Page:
U.S. Open women's seed report
Kim Clijsters should overcome her injury woes to defend her U.S. Open title
World No. 1 Serena is out with injury, giving Caroline Wozniacki the No. 1 seed
Svetlana Kuznetsova, a former champion here, is a low-flying threat to go deep
SI.com's Jon Wertheim breaks down the men's and women's seeds at the U.S. Open. Read on for the top first-round matchups, dark horses to watch and his predicted winners. Find Wertheim's men's seed report here.
1. Caroline Wozniacki: In what is sure to become a talking point -- and point of criticism -- she's the top seed, despite never have won a major (and coming close just once). It bears mentioning that she's playing well and reached the final last year. Likely Round of 16 match with Sharapova is one to anticipate.
2. Kim Clijsters: Bring on ToddlerCam. Clijsters has been there before, she's on her favorite surface, she won a tune-up in Cincy. Says here the defending champ will defend.
3. Venus Williams: Here's a crazy stat: Venus has not won a Slam outside of Wimbledon in nine years. This is a golden opportunity to get back in the conversation, but her game is currently residing at an undisclosed location -- she hasn't played since her mystifying Wimbledon loss -- and comes in a bit banged up.
4. Jelena Jankovic: New York Janky came within a few games of winning the 2008 Open. Since then, the strong results have been few and far between and she's been particularly shaky lately. She has a chance here with a wide-open draw and her hard-court-happy game. But she needs to keep her head and avoid injury for seven matches, which has proven difficult.
5. Sam Stosur: Muscular Aussie looked like a world-beater this spring. But since the French Open final, she's been a shard of her former self, nursing an arm injury. Versatile game and peerless fitness should come in handy in New York, even on hard courts that don't always give her ideal time to set up shots. But where's her self-belief and what's the state of her arm?
6. Francesca Schiavone: Hard to imagine her living up to her seeding. Skeevy's been in a haze, albeit a happy one, since Paris victory. But fans take note: This is the rare opportunity to catch a reigning Grand Slam champ on an outer court.
7. Vera Zvonareva: She's had her share of the crying game. And, fresh off an appearance in the Wimbledon final, she could be for more success. Can she suppress her worst instincts? The guess here is yes.
8. Li Na: A dangerous player who tends to conjure her best stuff at the majors.
9. Agnieszka Radwanska: A cunning, tactical player whom purists ought to appreciate. She's scored some big wins at the Open in the past, but does she have the weapons to win majors? Sadly, no.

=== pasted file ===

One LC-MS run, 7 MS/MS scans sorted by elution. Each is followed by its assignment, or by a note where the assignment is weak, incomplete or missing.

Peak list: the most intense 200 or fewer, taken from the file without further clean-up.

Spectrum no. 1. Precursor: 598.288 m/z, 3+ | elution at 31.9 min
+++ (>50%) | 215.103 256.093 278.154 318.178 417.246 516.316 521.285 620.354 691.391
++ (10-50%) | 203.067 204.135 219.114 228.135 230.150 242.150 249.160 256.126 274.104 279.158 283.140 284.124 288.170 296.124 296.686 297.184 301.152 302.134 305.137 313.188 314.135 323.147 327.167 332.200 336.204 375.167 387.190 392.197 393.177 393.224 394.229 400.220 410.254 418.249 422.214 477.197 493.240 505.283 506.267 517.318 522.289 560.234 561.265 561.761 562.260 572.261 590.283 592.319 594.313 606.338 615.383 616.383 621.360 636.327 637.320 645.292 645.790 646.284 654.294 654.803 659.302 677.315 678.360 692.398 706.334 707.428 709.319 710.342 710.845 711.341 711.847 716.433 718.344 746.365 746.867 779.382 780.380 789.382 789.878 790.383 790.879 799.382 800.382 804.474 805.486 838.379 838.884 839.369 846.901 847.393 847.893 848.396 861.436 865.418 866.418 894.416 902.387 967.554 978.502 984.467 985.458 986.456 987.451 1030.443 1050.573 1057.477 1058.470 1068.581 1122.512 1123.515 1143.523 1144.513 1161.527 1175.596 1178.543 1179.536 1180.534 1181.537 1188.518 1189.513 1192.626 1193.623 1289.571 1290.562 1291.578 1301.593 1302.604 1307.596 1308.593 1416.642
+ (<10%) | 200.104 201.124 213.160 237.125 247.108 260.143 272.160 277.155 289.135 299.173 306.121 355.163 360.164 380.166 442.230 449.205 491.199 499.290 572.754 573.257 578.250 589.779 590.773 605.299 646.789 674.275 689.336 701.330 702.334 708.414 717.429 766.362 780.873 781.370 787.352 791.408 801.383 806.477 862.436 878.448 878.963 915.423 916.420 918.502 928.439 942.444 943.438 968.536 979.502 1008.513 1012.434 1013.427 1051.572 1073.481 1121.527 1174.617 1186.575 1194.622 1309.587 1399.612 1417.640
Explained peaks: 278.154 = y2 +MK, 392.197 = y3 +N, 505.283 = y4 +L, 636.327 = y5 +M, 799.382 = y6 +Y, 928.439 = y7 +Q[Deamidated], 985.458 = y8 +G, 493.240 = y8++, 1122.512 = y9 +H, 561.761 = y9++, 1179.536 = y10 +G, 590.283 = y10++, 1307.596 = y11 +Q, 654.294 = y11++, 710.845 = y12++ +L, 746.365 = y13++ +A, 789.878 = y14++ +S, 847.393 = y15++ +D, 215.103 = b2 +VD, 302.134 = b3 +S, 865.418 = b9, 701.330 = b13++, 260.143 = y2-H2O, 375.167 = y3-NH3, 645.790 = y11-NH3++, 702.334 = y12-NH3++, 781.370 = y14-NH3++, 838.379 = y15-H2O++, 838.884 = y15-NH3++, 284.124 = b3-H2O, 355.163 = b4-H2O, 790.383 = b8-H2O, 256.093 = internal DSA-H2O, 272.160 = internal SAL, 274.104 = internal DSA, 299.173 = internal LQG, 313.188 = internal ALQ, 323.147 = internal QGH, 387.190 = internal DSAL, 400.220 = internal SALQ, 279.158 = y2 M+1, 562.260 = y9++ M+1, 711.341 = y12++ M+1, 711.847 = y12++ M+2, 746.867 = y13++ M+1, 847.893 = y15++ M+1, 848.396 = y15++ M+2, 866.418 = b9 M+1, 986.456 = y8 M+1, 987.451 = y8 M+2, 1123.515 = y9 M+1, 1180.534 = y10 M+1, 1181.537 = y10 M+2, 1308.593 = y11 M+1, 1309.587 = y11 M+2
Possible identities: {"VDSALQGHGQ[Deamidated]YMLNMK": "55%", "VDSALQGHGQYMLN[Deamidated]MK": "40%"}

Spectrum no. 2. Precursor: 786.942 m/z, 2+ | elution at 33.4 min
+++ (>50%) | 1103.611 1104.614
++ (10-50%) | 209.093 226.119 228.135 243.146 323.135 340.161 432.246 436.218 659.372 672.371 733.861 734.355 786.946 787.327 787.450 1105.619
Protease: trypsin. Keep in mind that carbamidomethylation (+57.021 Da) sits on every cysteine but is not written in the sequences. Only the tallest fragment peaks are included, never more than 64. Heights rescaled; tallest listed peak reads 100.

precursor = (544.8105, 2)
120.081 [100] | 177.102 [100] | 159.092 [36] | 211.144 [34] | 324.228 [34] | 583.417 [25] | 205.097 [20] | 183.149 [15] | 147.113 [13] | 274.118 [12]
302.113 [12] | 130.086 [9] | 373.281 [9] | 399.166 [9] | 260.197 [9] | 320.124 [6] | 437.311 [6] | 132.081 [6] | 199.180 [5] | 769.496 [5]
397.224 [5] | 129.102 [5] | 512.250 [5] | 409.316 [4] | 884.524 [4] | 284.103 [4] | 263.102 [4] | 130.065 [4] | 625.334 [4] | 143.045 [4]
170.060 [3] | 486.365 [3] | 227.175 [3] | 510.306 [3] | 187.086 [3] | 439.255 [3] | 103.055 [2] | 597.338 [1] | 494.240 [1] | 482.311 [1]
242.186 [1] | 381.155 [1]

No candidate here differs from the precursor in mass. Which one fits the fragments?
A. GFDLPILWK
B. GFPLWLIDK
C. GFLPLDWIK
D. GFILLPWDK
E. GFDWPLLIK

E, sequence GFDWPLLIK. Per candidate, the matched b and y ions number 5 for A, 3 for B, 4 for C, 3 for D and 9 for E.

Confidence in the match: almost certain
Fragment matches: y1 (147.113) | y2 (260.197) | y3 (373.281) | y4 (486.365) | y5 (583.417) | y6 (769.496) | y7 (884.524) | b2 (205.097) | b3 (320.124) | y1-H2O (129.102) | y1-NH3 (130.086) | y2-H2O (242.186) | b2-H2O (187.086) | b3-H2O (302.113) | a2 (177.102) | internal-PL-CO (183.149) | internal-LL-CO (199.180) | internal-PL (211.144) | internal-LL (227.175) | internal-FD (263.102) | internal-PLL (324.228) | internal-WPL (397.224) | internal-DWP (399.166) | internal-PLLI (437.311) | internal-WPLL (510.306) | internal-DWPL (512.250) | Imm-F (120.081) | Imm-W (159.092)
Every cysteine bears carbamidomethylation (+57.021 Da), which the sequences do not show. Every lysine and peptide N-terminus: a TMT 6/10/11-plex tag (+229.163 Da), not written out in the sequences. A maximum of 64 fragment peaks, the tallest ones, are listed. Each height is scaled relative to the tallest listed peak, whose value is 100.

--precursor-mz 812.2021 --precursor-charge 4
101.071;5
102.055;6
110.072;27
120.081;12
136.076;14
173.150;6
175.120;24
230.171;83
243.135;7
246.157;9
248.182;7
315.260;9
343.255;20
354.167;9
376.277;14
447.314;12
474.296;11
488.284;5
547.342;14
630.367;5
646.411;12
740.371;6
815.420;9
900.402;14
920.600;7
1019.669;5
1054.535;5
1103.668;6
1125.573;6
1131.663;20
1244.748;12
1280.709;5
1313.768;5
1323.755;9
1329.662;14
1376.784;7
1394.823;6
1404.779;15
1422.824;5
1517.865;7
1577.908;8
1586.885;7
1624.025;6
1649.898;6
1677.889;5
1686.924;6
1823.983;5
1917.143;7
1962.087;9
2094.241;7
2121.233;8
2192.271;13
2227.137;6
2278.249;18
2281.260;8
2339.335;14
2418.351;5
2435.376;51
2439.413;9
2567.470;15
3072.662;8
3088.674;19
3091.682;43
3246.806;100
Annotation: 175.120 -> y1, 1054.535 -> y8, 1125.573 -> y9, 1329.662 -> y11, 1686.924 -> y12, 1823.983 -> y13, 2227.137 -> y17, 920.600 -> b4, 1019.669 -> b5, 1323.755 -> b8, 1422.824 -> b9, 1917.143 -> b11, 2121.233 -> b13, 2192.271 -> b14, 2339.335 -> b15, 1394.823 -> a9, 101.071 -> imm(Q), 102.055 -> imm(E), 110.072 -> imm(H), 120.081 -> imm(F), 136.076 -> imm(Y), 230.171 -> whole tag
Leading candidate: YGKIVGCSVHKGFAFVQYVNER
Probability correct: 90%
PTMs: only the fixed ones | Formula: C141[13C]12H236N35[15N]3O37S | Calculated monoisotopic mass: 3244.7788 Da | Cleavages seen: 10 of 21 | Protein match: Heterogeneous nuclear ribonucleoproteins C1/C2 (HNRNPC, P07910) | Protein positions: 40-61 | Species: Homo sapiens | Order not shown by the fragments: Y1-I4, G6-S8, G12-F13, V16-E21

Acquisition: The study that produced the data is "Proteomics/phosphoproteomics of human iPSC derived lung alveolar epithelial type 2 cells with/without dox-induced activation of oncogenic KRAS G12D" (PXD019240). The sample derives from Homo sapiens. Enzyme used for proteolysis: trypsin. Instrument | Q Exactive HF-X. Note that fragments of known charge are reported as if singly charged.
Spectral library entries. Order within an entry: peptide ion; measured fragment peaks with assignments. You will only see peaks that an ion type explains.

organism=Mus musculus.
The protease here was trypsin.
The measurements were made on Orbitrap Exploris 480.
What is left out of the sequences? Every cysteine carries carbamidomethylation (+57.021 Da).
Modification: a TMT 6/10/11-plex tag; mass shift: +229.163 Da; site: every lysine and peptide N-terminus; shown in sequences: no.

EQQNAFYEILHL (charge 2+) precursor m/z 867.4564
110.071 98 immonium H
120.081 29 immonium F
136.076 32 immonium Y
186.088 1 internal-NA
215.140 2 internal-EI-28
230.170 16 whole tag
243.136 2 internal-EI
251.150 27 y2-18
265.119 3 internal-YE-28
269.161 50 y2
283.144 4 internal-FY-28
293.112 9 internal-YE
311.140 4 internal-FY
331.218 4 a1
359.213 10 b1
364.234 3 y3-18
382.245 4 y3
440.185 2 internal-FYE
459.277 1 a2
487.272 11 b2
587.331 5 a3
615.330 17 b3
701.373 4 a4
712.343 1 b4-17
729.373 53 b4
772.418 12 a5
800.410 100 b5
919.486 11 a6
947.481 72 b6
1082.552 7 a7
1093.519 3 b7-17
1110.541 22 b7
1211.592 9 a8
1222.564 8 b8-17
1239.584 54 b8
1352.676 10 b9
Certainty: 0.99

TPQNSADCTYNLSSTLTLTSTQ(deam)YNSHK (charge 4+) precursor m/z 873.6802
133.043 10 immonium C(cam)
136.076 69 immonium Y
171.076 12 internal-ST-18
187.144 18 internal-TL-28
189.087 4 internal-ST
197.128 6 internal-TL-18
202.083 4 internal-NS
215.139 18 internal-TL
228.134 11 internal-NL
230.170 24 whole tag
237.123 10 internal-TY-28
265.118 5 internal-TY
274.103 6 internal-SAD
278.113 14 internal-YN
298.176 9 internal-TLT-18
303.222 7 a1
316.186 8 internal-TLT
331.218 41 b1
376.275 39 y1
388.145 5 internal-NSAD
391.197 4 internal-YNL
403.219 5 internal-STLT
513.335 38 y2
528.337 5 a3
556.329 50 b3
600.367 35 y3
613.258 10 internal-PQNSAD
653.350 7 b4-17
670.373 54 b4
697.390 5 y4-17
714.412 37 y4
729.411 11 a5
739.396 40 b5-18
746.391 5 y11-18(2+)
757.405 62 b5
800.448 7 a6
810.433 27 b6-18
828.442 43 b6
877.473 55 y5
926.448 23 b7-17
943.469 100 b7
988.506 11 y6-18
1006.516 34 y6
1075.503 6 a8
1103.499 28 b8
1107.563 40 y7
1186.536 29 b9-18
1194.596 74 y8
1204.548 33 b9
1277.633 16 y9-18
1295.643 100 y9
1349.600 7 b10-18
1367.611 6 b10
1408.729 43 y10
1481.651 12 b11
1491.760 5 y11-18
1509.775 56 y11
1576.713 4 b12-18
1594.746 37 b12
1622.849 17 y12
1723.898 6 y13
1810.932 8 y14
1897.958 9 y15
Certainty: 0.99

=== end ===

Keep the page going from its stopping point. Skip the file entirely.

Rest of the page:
10. Victoria Azarenka: After a dreadful first half of the year -- Slogan: Back that Az up? -- talented teen is back to playing at a high level. You wish her hands and feet were free of blisters (an injury that appears petty, but can wreck a tournament), but a player worth watching regardless. We're picking her to reach the Final Four.
11. Svetlana Kuznetsova: A huge wild card. She's had her share of inexplicable losses. She's also a former champ (albeit six -- gulp -- years ago), who seems to find her game lately. Will get tested right away against Kimiko Date Krumm. Which could be a good thing.
12. Elena Dementieva: You wish she came in with more matches, but always dangerous, especially on this surface.
13. Marion Bartoli: A theme of "quirky" has echoed through her career. When she looks thoroughly beatable, she goes on winning jags. When she looks like a top five player, she starts losing.
14. Maria Sharapova: Former champ is a top-five contender. She's been admirably stoic regarding her injuries no one ever quite knows the extent of her banged-up-ness. If she's healthy, she has a real chance.
15. Yanina Wickmayer: A semifinalist last year, Wickmayer has cooled off, most recently getting thrashed in New Haven.
16. Shahar Peer: Tends to play well at the Open but, like so many players, it's been a blah year.
17. Nadia Petrova: Wish there were more consistency, but an athletic player who can compete with most everyone on a given day.
18. Aravene Rezai: See above.
24. Daniela Hantuchova: In the autumn of her career, but still capable of pulling out some (often uncessarily) hard fought wins.
25. Alexandra Dulgheru: Perhaps the best player you've never heard of.
26. Lucie Safarova: Has a hard time stringing together wins, but can be a giant-killer.
30. Yaroslava Shvedova: Athletic player fresh from a fine Wimbledon.
Dinara Safina: If she was never a proper No.1, neither is she a proper No. 70. Apart from being entirely plausible, a strong showing would be poetic justice.
Ana Ivanovic: When was the last time two players who ascended to No. 1 within the past 25 months weren't even seeded?
Melanie Oudin: For old time's sake. Been a rough year for the Georgia Rambler, but a) she always fights and b) she won't want for crowd support. Confidence!
Anna Chakvetadze: Former top tenner has fallen far, but shown signs of life recently.
Kimiko Date Krumm: The ultimate "unretirer." Alas, she drew a seed in her first match.
Sharapova v. Jarmila Groth: Groth reached the second week in Paris and Wimbledon. Can she go three-for-three?
Kuznetsova v. Date Krumm: Tough first match for both.
Safina v. Hantuchova: A rematch from New Haven (Safina won) pits two former top-fivers.
Ayumi Morita d. Schiavone
Someone other than Williams-Williams or Black-Huber? Dulko and Pennetta.
Sharapova v. Zvonareva
Azarenka v. Clijsters
Clijsters vs. Sharapova